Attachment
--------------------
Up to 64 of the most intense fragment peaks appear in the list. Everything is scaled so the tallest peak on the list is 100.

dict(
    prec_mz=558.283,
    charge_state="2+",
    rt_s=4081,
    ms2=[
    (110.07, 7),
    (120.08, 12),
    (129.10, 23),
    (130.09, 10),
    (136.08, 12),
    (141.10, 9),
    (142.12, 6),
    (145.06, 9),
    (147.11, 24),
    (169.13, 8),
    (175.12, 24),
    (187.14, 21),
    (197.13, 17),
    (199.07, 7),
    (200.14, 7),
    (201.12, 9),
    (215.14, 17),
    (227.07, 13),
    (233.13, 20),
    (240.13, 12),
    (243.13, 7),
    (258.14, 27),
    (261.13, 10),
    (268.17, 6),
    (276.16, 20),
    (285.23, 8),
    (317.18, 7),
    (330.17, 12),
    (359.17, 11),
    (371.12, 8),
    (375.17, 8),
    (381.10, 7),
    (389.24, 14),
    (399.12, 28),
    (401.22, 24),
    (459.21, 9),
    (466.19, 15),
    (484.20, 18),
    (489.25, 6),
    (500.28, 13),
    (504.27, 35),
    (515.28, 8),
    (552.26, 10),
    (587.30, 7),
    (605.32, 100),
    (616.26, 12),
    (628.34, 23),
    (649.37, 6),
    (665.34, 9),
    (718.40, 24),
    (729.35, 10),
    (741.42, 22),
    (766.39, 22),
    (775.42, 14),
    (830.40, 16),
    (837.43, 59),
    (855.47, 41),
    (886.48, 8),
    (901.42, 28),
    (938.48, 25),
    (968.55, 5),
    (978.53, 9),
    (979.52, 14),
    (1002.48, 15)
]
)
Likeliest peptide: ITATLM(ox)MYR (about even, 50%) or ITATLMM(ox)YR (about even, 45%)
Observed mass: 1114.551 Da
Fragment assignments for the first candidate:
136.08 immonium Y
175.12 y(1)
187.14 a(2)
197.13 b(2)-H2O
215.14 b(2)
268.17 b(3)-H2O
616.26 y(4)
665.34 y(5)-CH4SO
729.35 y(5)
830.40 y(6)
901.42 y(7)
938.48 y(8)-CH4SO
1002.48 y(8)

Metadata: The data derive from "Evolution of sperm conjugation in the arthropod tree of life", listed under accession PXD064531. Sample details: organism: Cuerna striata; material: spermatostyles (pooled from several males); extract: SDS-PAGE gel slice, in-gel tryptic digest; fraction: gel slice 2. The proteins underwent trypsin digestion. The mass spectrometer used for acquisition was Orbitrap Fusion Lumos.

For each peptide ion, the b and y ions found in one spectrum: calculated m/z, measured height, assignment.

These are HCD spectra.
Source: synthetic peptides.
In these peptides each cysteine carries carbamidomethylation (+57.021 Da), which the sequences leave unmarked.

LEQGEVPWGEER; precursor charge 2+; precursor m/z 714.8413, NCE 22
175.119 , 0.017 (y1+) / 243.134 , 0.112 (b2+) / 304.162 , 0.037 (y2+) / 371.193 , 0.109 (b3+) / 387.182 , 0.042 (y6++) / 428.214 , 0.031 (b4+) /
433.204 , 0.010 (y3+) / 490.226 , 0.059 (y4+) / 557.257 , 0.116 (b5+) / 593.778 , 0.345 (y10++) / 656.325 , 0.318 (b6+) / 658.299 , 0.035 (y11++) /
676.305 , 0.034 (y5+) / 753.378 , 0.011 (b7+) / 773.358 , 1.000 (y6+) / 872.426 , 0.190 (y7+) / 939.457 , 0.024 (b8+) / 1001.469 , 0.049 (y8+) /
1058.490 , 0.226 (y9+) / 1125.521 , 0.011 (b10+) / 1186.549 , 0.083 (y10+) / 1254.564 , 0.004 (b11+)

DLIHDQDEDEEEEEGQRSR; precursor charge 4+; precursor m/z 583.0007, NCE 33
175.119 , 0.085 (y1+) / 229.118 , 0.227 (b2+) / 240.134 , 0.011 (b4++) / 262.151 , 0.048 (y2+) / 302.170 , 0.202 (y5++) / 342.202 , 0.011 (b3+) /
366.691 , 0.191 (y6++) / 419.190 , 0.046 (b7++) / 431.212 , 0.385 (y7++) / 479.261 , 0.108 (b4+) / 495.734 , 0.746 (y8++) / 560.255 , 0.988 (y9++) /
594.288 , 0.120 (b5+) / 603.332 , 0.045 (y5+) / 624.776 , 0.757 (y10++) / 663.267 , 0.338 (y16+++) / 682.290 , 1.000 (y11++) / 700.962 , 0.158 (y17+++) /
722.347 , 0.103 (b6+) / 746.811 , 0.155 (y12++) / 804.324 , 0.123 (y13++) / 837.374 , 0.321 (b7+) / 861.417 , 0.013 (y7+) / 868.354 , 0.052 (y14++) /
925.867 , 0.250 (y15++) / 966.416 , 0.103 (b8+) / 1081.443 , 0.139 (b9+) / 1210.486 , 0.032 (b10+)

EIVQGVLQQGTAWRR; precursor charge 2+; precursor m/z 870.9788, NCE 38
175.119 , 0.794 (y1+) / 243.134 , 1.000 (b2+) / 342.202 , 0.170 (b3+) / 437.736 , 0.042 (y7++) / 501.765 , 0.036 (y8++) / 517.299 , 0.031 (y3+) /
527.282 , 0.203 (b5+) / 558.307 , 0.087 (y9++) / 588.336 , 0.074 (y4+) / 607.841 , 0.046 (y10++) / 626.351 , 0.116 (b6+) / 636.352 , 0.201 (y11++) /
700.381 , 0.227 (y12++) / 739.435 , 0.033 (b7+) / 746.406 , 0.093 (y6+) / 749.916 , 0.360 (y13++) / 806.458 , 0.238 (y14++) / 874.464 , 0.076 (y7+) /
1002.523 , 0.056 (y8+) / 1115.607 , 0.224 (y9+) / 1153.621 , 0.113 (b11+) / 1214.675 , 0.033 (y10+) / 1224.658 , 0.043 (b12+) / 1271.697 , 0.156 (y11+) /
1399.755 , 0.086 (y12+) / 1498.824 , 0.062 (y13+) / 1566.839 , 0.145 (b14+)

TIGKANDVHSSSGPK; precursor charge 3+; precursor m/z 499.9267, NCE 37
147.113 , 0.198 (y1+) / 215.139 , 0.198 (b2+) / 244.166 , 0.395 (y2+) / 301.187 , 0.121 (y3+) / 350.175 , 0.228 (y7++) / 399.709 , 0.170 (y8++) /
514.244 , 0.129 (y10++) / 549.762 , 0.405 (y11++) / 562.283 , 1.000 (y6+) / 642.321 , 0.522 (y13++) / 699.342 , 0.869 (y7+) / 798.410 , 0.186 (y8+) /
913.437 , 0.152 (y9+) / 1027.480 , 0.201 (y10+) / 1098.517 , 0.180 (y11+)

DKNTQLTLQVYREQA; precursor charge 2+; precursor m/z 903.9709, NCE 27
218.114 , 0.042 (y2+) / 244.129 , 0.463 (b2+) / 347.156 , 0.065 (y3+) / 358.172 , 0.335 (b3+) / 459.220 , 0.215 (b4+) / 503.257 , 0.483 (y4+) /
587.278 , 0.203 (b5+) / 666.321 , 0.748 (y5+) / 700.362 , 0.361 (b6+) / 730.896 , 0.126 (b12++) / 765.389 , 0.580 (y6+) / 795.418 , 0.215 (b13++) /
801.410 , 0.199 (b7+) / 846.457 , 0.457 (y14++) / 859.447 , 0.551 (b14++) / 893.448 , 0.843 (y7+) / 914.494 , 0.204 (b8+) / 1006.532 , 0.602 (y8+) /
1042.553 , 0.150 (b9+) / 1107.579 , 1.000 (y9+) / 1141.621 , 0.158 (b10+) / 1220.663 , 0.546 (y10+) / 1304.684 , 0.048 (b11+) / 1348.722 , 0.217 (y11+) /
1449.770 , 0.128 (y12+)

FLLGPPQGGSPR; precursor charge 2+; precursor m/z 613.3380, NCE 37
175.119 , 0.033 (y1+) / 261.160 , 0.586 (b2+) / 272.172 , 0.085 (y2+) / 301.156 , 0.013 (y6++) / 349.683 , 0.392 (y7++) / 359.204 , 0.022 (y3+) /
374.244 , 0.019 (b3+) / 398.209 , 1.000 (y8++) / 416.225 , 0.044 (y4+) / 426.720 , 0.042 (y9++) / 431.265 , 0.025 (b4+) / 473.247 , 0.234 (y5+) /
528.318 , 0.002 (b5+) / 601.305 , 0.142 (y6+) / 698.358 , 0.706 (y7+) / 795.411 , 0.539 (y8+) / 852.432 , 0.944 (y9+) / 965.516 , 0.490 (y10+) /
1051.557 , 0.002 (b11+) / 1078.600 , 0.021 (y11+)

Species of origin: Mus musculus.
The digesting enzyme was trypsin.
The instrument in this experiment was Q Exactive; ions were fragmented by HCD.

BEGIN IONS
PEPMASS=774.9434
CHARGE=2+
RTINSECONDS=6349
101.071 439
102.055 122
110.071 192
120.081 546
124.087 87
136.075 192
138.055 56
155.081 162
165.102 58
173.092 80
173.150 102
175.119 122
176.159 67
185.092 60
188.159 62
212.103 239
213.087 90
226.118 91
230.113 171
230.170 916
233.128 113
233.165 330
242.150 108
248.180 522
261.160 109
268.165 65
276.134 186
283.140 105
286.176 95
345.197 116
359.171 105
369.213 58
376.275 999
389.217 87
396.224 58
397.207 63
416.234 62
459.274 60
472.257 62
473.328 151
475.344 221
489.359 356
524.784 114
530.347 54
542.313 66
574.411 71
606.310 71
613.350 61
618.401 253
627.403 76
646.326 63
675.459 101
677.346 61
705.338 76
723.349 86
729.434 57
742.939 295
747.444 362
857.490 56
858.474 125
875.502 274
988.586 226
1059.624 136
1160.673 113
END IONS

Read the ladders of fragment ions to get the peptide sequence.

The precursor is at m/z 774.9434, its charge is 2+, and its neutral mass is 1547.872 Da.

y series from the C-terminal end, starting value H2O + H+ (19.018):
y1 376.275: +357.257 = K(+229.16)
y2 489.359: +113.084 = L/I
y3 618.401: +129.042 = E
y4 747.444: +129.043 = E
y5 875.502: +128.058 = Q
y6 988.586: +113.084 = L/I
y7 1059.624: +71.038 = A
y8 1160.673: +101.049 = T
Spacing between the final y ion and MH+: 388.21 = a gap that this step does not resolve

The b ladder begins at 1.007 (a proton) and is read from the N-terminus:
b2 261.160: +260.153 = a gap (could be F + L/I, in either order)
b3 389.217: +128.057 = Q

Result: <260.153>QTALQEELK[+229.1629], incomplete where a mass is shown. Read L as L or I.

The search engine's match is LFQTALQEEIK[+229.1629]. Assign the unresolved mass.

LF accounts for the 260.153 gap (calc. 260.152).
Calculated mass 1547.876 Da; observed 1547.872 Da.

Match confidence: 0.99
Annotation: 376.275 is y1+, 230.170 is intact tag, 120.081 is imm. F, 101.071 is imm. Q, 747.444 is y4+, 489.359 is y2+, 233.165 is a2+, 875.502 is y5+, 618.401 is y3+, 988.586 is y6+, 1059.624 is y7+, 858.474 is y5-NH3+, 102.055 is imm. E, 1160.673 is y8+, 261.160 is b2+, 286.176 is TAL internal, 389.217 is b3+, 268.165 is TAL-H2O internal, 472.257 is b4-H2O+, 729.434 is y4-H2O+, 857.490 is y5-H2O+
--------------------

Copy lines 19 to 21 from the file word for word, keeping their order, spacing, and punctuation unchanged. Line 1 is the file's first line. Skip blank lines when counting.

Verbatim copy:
    (197.13, 17),
    (199.07, 7),
    (200.14, 7),